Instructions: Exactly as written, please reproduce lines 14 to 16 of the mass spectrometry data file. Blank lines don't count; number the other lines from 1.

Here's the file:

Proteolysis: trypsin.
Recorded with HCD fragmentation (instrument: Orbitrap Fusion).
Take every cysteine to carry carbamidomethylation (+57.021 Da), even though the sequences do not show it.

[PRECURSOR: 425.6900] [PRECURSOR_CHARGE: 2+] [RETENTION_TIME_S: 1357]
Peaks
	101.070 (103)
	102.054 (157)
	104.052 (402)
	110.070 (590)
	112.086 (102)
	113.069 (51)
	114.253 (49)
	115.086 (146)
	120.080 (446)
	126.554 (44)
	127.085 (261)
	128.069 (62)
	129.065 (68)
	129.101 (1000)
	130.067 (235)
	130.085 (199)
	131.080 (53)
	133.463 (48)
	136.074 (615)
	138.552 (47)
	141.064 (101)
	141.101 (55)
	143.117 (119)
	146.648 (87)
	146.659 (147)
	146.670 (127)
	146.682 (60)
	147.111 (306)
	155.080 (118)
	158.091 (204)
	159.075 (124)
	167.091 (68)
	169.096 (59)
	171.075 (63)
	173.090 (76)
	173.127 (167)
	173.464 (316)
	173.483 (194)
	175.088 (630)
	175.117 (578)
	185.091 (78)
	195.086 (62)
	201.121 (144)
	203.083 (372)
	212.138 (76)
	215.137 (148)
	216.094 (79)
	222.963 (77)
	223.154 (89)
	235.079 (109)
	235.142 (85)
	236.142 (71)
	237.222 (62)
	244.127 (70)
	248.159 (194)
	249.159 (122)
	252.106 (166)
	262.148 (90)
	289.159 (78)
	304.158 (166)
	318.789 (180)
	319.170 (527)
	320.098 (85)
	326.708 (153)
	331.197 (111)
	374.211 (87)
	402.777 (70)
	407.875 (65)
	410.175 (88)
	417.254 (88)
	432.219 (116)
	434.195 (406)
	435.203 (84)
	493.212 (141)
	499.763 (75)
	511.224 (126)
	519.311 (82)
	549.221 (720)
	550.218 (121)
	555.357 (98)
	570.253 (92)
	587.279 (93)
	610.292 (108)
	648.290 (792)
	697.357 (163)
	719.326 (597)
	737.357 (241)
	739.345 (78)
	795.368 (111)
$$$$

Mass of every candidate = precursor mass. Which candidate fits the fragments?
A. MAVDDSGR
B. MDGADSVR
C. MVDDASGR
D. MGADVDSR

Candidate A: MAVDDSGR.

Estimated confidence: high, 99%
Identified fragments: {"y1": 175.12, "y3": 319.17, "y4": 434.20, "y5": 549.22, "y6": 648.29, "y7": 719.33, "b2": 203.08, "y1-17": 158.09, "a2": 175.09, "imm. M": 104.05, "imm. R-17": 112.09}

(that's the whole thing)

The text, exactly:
	120.080 (446)
	126.554 (44)
	127.085 (261)